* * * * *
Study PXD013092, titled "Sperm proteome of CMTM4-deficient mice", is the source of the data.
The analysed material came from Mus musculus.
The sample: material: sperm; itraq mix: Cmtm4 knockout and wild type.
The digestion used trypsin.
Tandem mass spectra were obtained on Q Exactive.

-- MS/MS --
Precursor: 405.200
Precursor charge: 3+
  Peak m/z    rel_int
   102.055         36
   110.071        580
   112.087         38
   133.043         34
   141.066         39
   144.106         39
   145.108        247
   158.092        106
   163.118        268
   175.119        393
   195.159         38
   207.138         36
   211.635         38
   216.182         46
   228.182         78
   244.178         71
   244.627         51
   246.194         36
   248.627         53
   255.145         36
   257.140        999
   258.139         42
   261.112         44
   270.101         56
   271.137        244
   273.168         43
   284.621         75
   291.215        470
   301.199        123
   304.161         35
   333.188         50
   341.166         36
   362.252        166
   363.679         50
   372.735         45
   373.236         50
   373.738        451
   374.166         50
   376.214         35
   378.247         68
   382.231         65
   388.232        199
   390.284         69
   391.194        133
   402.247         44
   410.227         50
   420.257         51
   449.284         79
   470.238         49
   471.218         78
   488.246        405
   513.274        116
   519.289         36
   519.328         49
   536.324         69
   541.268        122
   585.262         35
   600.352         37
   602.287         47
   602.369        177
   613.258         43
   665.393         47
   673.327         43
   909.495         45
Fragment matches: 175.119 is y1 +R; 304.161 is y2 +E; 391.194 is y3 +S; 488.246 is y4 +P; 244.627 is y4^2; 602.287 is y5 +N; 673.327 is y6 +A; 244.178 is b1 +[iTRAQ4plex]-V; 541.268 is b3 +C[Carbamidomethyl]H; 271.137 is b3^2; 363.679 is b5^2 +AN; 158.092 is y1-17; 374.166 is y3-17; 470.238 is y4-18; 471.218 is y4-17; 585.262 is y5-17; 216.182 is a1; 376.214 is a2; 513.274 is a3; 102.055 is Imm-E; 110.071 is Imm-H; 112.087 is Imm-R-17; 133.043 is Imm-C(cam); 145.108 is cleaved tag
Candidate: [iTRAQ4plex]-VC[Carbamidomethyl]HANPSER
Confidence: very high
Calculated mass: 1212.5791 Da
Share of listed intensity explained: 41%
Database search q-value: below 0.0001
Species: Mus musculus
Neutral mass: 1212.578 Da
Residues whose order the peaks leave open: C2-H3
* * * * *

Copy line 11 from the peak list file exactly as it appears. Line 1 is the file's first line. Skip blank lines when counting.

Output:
   110.071        580